Also, we should add, there have been no successful cases we have found of raccoons being trained for an extended period of time to use a “litter box” like a cat. Unless you want raccoon waste everywhere in your home, it’d be best NOT to try tame one.
Why It Appears Some People Have “Pet Raccoons”
Some people have uploaded cute videos of raccoons calling them “pets.” We wanted to dispel some of the myths and false appearances some people are making too. Raccoons are cute creatures, but they are NOT pets. Here are two reasons why it may seem that other people have domesticated raccoons:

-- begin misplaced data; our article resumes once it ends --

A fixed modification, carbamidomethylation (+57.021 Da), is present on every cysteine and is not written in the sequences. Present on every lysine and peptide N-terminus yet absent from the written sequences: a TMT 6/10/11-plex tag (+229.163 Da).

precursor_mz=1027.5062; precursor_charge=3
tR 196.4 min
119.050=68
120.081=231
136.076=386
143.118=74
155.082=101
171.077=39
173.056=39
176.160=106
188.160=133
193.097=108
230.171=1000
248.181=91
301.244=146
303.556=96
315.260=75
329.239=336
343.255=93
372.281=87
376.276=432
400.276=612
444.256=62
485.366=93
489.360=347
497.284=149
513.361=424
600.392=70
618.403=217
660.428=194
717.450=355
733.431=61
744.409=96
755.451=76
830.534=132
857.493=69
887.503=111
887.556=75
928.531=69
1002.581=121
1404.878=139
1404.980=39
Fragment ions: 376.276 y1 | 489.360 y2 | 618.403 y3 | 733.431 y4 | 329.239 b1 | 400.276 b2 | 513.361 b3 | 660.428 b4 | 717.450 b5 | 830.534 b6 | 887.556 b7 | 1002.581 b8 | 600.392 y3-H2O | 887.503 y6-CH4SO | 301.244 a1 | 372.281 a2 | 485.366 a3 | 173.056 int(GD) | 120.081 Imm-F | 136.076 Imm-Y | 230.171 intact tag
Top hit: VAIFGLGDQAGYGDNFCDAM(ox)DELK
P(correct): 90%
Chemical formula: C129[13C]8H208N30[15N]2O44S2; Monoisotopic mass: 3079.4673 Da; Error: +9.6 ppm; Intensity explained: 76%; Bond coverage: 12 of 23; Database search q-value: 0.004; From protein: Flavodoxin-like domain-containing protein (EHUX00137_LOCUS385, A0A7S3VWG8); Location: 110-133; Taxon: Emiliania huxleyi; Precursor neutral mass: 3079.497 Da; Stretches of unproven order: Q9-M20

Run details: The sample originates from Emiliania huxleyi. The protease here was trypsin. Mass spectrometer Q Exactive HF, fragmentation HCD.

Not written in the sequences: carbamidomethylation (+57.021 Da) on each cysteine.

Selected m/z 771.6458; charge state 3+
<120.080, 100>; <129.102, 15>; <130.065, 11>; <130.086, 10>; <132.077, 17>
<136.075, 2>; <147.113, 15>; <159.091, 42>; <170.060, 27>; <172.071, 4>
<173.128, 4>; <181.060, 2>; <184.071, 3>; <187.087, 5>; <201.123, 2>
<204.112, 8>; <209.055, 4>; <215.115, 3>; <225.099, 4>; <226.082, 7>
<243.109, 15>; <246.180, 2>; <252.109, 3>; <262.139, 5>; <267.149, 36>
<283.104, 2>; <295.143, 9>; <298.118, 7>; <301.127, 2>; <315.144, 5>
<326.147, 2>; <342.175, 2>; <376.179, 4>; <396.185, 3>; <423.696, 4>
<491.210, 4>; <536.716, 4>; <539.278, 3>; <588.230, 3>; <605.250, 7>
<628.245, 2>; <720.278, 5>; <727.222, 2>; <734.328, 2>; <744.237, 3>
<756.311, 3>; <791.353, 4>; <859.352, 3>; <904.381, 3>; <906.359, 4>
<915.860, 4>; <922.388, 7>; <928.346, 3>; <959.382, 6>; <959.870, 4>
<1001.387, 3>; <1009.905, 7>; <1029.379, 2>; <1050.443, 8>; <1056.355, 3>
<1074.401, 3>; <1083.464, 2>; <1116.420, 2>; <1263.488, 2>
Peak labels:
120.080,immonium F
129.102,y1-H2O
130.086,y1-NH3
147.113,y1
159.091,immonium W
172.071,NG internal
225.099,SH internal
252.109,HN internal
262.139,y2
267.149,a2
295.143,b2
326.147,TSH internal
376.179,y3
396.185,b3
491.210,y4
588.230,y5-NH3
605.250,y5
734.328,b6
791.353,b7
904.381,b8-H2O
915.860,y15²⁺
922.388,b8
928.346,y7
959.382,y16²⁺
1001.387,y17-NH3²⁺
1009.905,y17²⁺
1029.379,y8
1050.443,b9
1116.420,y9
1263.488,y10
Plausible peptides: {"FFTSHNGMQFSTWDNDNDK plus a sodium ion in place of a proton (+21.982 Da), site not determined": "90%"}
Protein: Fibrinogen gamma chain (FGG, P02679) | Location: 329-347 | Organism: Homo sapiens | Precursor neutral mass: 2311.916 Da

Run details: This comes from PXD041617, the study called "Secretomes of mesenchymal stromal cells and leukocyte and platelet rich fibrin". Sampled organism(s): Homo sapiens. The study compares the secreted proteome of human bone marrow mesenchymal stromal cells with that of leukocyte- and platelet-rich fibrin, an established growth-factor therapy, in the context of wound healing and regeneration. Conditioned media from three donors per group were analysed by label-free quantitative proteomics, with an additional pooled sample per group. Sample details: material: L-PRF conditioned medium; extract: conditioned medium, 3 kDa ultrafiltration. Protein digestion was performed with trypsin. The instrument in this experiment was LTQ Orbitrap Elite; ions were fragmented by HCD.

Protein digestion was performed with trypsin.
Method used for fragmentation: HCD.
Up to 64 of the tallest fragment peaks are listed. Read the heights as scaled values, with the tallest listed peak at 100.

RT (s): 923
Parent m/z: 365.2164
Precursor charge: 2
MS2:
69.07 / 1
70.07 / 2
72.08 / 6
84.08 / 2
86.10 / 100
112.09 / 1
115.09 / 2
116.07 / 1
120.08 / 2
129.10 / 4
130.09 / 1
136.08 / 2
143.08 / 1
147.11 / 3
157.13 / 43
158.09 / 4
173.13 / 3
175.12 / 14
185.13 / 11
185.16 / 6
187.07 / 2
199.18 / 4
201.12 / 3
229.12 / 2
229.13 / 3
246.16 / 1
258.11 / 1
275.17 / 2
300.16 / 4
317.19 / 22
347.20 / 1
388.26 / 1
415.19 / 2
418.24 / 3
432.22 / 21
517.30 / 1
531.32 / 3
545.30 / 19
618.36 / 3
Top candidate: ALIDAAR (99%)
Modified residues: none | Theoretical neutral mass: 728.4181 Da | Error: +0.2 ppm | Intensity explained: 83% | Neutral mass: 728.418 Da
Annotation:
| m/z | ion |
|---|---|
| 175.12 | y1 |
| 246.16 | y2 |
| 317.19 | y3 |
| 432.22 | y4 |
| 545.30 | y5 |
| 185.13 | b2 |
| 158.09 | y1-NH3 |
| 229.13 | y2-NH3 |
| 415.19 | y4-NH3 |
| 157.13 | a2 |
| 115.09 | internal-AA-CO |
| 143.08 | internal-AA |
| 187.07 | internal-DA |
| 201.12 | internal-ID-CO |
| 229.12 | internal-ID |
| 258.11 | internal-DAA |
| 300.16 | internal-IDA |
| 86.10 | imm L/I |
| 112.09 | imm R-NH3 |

Reason #1: People Only Share Positivity or Viral Content on Social Media
That cute 5 minute video (or compilation of several short videos) you watch is just that- 5 minutes of happiness. The rest could be pure hell for all you know. Real scientific research has shown that it is not possible to domesticate raccoons. People claiming otherwise are only showing the positive side of things. Don’t attempt to do the same.
Reason #2: Pure Conditioning
Conditioning is the act of giving a reward or a punishment for a specific action completed. All animals (humans included) can be conditioned to perform certain behaviors under certain circumstances. The best attempts at domestication of raccoons are simply heavy conditioning. A raccoon is given a reward for doing a certain behavior, so it continues doing that behavior.
Remember that when the rewards stop, so does the behavior! Also as soon as the human leaves the raccoons rapidly return to their instinctual state. Raccoons are high-maintenance and their aggressive/curious side can only be turned off with constant, 24/7 monitoring.